I told you to sit down. It may take you a moment or two to get over the shock. Or to stop laughing. This is the point in old movies when someone stumbles to the liquor cabinet, either to pour himself a drink or force it into the friend passed out on the floor. I'll wait.
Back? As far as I can tell, the author - advertised as a pastor and pictured in open-necked shirt and smile - did not read Tolkien's Letters or make any other attempt to find out what Tolkien was trying to do. He has come up with this quite extraordinary conclusion - even Tolkien's most hostile critics have always attacked him as an anti-modernist reactionary - from his own reading.
I think this peculiar reading of Tolkien and his great book reflects what is, I am afraid, the traditional approach of American Evangelicals to these things: that stories are not really good or safe unless they are clearly propaganda in the old sense of the word, unless they are really illustrated sermons whose lessons can be put in propositions. This is the only sort of story they think "Christian."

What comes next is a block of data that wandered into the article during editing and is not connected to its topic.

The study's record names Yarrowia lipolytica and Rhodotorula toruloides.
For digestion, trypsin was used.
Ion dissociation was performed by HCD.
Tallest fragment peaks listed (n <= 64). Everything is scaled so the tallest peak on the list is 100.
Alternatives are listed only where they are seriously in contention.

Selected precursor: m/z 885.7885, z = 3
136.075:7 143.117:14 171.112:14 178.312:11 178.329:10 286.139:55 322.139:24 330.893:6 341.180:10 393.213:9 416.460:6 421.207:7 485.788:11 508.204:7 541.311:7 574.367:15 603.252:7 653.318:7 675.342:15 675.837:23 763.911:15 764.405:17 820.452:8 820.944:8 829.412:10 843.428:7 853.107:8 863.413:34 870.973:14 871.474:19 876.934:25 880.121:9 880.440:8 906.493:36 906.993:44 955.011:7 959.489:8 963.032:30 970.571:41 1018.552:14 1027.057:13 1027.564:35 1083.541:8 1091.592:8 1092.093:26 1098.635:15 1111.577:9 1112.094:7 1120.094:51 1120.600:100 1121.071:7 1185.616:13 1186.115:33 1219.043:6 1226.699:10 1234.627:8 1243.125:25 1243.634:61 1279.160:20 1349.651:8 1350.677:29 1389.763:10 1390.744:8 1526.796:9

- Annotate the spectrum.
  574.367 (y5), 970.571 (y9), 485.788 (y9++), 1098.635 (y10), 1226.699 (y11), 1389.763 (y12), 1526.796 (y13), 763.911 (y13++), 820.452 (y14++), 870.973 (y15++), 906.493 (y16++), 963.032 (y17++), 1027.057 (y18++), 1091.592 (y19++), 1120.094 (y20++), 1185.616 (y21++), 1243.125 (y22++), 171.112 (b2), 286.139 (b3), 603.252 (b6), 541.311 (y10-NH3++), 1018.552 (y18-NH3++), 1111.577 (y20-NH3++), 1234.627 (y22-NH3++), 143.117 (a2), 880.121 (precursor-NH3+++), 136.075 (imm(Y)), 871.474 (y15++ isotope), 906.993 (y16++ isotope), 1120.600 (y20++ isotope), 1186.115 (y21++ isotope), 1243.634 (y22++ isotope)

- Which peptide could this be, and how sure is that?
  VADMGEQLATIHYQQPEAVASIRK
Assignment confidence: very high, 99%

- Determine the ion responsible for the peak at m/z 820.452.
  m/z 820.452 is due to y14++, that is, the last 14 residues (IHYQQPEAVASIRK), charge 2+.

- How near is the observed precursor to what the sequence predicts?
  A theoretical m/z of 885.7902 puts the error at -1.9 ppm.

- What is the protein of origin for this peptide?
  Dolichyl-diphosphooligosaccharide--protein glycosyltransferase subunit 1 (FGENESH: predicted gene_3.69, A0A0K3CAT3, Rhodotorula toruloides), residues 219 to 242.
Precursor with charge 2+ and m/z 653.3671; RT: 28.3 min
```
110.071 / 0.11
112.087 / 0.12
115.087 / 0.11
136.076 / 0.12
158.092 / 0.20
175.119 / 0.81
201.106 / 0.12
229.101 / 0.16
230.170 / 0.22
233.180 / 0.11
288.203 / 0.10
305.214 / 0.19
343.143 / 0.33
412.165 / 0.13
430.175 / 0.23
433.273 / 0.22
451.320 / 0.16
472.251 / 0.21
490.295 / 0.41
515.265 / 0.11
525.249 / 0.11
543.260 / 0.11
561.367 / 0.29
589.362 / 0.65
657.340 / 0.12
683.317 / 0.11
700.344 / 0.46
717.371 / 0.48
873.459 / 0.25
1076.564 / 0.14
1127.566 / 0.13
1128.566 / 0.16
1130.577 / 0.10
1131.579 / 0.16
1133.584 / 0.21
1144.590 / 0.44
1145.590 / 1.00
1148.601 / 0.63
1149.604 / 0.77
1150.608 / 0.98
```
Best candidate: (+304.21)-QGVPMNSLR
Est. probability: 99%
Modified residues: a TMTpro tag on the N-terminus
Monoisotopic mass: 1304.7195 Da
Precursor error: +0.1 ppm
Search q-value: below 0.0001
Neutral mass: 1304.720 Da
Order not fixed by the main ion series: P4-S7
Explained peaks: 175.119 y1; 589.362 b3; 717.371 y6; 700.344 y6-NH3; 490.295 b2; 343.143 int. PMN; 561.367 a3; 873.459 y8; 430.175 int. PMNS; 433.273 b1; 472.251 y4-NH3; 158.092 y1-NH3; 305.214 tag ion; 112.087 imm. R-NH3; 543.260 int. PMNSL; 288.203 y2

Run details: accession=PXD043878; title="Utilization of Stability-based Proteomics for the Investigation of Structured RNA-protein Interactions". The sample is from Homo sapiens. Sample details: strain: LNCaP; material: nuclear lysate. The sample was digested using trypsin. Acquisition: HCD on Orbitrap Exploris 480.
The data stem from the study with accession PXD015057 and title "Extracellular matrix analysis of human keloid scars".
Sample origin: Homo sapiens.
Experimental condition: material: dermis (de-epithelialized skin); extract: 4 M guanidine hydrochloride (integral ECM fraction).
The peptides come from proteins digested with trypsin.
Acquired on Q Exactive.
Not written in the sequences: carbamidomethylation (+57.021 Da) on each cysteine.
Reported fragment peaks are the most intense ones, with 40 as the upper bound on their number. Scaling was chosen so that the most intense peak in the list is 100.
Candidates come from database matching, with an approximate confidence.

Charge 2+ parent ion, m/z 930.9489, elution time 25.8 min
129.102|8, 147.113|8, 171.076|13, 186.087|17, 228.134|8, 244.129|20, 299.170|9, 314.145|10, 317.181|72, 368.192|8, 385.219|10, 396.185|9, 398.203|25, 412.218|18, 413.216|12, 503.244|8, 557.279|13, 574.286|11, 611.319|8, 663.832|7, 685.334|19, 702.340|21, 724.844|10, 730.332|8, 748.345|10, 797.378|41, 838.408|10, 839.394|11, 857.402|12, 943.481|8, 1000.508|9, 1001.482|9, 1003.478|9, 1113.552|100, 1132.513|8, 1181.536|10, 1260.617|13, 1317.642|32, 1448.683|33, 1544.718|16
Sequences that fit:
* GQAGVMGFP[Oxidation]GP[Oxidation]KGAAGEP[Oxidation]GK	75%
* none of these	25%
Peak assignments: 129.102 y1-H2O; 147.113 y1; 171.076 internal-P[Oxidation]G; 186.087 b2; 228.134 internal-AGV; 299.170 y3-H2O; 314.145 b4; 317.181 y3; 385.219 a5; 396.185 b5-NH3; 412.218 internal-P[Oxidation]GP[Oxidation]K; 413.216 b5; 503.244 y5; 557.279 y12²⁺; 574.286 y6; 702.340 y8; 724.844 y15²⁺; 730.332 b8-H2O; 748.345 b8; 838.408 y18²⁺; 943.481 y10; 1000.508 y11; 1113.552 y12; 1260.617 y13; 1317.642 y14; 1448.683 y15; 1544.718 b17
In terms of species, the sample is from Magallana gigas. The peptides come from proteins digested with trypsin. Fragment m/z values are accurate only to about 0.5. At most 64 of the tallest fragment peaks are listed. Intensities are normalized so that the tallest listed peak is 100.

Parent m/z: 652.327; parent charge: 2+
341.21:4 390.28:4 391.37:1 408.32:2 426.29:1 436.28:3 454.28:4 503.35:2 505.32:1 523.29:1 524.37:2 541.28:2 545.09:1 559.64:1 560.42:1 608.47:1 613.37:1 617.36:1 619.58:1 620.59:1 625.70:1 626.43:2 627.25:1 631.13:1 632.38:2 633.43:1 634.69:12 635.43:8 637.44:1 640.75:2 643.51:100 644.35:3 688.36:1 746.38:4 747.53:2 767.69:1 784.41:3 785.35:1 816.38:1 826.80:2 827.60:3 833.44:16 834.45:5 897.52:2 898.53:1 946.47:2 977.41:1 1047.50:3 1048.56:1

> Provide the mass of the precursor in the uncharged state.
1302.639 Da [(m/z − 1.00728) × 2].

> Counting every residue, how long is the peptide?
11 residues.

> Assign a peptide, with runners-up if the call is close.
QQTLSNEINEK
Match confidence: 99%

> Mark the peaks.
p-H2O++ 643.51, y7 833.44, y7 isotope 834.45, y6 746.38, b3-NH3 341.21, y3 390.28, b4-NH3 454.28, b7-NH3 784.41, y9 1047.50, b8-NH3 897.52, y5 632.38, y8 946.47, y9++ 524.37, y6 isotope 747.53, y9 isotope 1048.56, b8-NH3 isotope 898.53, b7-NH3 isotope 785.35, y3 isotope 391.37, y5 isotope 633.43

They are happy with The Narnia Chronicles because they can say "Aslan equals Jesus." They are less happy with The Lord of the Rings because they cannot find nearly so obvious a Christ figure. You do find them saying "Frodo equals Jesus! Wait, I mean Gandalf equals Jesus! And Aragorn equals Jesus too!" but the range of possibilities usually defeats them. And Tolkien's book does not give them any of the keys or hints that the book has an obvious and directly applicable Christian meaning they look for.
I have met intelligent Evangelicals, including some college professors, who distrusted all literature except Pilgrim's Progress and its knock offs, because they could not easily find a "Christian" meaning in anything else. I have read and heard some tortured efforts by English profs at Evangelical colleges to prove that literature was good in itself, and they always wound up, in desperation perhaps, arguing for literature as an instrument, as a way of growing in knowledge in a fairly obvious way. This meant that if you had acquired the knowledge in another way, you did not need stories at all.
This does not include Evangelicals like Wheaton's Alan Jacobs, whose collection of essays A Visit to Vanity Fair (Brazos) I much enjoyed, and recommend. I hope he represents a newer style of Evangelicalism, that can let stories be stories, and work upon their readers as stories do.
NOW MORE THAN EVER TIME MARCHES ON:
Lake Superior State University has performed its annual (and alas mostly ceremonial) defense of the Queen's English from the barbarian hordes in the media. It asked for nominations of words and phrases that have infested the English language like maggots in cheese in the past year. This year's list:
POLITICS AND THE MEDIA